Categories: Physics, Quantum mechanics.

Landau quantization

When a particle with charge \(q\) is moving in a homogeneous magnetic field, quantum mechanics decrees that its allowed energies split into degenerate discrete Landau levels, a phenomenon known as Landau quantization.

Starting from the Hamiltonian \(\hat{H}\) for a particle with mass \(m\) in a vector potential \(\vec{A}(\hat{Q})\):

\[\begin{aligned} \hat{H} &= \frac{1}{2 m} \big( \hat{p} - q \vec{A} \big)^2 \end{aligned}\]

We choose \(\vec{A} = (- \hat{y} B, 0, 0)\), yielding a magnetic field \(\vec{B} = \nabla \times \vec{A}\) pointing in the \(z\)-direction with strength \(B\). The Hamiltonian becomes:

\[\begin{aligned} \hat{H} &= \frac{\big( \hat{p}_x - q B \hat{y} \big)^2}{2 m} + \frac{\hat{p}_y^2}{2 m} + \frac{\hat{p}_z^2}{2 m} \end{aligned}\]

The only position operator occurring in \(\hat{H}\) is \(\hat{y}\), so \([\hat{H}, \hat{p}_x] = [\hat{H}, \hat{p}_z] = 0\). Because \(\hat{p}_z\) appears in an unmodified kinetic energy term, and the corresponding \(\hat{z}\) does not occur at all, the particle has completely free motion in the \(z\)-direction. Likewise, because \(\hat{x}\) does not occur in \(\hat{H}\), we can replace \(\hat{p}_x\) by its eigenvalue \(\hbar k_x\), although the motion is not free, due to \(q B \hat{y}\).

Based on the absence of \(\hat{x}\) and \(\hat{z}\), we make the following ansatz for the wavefunction \(\Psi\): a plane wave in the \(x\) and \(z\) directions, multiplied by an unknown \(\phi(y)\):

\[\begin{aligned} \Psi(x, y, z) = \phi(y) \exp(i k_x x + i k_z z) \end{aligned}\]

Inserting this into the time-independent Schrödinger equation gives, after dividing out the plane wave exponential \(\exp(i k_x x + i k_z z)\):

\[\begin{aligned} E \phi &= \frac{1}{2 m} \Big( (\hbar k_x - q B y)^2 + \hat{p}_y^2 + \hbar^2 k_z^2 \Big) \phi \end{aligned}\]

By defining the cyclotron frequency \(\omega_c \equiv q B / m\) and rearranging, we can turn this into a 1D quantum harmonic oscillator in \(y\), with a couple of extra terms:

\[\begin{aligned} \Big( E - \frac{\hbar^2 k_z^2}{2 m} \Big) \phi &= \bigg( \frac{1}{2} m \omega_c^2 \Big( y - \frac{\hbar k_x}{m \omega_c} \Big)^2 + \frac{\hat{p}_y^2}{2 m} \bigg) \phi \end{aligned}\]

The potential minimum is shifted by \(y_0 = \hbar k_x / (m \omega_c)\), and a plane wave in \(z\) contributes to the energy \(E\). In any case, the energy levels of this type of system are well-known:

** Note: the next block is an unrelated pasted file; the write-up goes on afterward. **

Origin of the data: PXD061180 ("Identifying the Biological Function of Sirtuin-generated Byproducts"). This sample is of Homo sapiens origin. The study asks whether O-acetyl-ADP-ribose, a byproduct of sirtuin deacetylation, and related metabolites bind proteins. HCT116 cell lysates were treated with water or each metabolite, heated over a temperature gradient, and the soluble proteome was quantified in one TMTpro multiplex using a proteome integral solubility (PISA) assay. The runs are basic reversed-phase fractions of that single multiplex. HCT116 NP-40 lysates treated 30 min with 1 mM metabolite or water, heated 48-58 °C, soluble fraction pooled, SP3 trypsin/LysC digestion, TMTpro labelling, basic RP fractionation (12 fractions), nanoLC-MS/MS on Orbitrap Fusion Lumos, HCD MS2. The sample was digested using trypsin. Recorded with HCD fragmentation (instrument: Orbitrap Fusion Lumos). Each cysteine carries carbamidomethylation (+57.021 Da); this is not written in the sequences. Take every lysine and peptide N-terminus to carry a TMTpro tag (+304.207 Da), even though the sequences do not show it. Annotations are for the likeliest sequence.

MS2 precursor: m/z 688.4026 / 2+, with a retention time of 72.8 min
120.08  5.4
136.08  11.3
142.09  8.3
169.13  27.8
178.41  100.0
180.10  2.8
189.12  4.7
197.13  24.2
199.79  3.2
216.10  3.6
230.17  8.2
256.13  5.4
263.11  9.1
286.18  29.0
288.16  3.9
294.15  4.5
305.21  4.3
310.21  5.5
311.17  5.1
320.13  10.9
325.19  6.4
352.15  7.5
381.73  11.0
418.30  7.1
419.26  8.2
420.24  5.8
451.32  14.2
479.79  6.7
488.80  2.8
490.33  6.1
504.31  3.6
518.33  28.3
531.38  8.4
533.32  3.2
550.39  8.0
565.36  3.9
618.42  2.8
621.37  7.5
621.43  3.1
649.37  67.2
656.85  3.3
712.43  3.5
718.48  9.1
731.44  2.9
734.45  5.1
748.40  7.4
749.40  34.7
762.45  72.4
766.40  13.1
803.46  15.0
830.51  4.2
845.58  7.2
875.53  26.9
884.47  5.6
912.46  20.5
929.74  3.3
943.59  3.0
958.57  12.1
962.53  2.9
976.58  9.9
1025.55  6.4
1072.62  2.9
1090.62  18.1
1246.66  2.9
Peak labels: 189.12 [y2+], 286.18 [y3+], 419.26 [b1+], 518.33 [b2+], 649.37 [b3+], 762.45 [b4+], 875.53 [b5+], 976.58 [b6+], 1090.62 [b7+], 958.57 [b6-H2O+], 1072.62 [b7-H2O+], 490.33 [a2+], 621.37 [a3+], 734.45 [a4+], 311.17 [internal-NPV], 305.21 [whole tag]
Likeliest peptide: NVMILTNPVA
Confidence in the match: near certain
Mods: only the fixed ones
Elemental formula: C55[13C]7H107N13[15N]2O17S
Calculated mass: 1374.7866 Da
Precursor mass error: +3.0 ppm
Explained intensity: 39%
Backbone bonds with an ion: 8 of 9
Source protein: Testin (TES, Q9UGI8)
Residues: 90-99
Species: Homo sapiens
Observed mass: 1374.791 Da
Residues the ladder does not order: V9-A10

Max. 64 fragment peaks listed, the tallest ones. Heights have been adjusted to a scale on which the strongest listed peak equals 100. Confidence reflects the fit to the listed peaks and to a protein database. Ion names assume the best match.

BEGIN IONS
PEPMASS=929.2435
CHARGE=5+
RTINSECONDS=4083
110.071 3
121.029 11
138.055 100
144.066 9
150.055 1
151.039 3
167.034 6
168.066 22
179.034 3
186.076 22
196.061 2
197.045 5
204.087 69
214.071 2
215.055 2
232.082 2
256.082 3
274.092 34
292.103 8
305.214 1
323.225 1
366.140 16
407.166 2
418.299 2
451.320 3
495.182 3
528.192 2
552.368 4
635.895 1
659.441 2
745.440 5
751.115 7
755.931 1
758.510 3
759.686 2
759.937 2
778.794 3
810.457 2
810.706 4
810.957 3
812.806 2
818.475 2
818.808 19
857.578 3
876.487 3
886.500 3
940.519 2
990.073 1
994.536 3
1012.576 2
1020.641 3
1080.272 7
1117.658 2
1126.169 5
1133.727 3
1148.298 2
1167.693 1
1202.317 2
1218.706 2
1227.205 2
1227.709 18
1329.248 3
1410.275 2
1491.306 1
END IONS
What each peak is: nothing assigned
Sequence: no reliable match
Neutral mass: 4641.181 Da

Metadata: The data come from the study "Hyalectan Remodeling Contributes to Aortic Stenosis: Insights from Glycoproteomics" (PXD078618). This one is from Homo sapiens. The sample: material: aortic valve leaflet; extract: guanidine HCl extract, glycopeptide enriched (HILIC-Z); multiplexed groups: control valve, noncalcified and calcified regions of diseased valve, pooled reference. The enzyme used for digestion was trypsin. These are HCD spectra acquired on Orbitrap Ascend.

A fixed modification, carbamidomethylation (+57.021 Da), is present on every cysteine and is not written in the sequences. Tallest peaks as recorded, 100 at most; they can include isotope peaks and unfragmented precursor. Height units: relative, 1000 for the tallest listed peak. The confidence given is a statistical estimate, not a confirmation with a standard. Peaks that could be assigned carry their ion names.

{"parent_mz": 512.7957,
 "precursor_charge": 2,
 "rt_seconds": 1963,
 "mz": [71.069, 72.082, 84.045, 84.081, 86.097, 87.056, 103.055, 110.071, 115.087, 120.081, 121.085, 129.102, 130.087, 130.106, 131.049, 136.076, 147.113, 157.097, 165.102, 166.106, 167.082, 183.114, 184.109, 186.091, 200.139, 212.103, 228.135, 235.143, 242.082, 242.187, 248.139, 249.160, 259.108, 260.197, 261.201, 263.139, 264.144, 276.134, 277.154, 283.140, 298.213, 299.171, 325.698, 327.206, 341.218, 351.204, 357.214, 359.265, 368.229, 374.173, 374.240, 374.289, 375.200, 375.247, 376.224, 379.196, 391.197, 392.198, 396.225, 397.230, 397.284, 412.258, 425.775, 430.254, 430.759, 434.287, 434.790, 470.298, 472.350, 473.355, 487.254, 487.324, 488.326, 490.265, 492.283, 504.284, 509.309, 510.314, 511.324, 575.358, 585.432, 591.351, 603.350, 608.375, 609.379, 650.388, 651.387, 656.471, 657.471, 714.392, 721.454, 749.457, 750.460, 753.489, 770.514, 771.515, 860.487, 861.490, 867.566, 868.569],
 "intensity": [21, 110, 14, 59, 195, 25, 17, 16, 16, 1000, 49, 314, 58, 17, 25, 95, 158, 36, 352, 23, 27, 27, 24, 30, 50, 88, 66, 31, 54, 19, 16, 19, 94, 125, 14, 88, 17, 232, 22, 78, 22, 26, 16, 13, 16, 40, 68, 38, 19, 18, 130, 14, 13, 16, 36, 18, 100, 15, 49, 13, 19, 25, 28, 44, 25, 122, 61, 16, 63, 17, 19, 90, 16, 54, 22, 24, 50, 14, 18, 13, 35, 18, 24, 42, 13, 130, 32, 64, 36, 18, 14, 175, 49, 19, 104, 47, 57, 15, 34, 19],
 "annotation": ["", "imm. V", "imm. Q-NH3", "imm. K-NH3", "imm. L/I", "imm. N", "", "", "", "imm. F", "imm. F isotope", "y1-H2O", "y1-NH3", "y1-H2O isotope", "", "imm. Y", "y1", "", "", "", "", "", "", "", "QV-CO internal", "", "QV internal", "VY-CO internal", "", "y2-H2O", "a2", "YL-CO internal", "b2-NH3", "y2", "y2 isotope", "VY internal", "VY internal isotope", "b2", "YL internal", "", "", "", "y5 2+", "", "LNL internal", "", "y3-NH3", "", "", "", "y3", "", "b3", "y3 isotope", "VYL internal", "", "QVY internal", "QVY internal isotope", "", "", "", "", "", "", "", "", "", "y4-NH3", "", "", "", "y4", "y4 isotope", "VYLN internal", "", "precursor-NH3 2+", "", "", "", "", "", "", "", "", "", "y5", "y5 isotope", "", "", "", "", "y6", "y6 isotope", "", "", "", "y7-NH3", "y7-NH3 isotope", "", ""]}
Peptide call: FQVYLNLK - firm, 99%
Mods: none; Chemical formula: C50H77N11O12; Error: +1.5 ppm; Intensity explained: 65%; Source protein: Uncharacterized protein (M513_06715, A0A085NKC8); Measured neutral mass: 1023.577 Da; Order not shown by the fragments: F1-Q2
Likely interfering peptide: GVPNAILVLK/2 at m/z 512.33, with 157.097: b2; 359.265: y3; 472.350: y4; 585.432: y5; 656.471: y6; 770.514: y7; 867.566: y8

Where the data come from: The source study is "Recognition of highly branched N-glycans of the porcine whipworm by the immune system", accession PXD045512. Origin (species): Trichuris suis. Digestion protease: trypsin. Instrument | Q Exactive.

\[\begin{aligned} \boxed{ E_n = \hbar \omega_c \Big(n + \frac{1}{2}\Big) + \frac{\hbar^2 k_z^2}{2 m} } \end{aligned}\]

And \(\Psi_n\) is then as follows, where \(\phi\) is the known quantum harmonic oscillator solution:

\[\begin{aligned} \Psi_n(x, y, z) = \phi_n(y - y_0) \exp(i k_x x + i k_z z) \end{aligned}\]

Note that this wave function contains \(k_x\) (also inside \(y_0\)), but \(k_x\) is absent from the energy \(E_n\). This implies degeneracy: assuming periodic boundary conditions \(\Psi(x\!+\!L_x) = \Psi(x)\), then \(k_x\) can take values of the form \(2 \pi n / L_x\), for \(n \in \mathbb{Z}\).

However, \(k_x\) also occurs in the definition of \(y_0\), so the degeneracy is finite, since \(y_0\) must still lie inside the system, or, more formally, \(y_0 \in [0, L_y]\):

\[\begin{aligned} 0 \le y_0 = \frac{\hbar k_x}{m \omega_c} = \frac{\hbar 2 \pi n}{q B L_x} \le L_y \end{aligned}\]

Isolating this for \(n\), we find the following upper bound of the degeneracy:

\[\begin{aligned} \boxed{ n \le \frac{q B L_x L_y}{2 \pi \hbar} = \frac{q B A}{h} } \end{aligned}\]

Where \(A \equiv L_x L_y\) is the area of the confinement in the \((x,y)\)-plane. Evidently, the degeneracy of each level increases with larger \(B\), but since \(\omega_c = q B / m\), the energy gap between each level increases too. In other words: the density of states is a constant with respect to the energy, but the states get distributed across the \(E_n\) differently depending on \(B\).


  1. L.E. Ballentine, Quantum mechanics: a modern development, 2nd edition, World Scientific.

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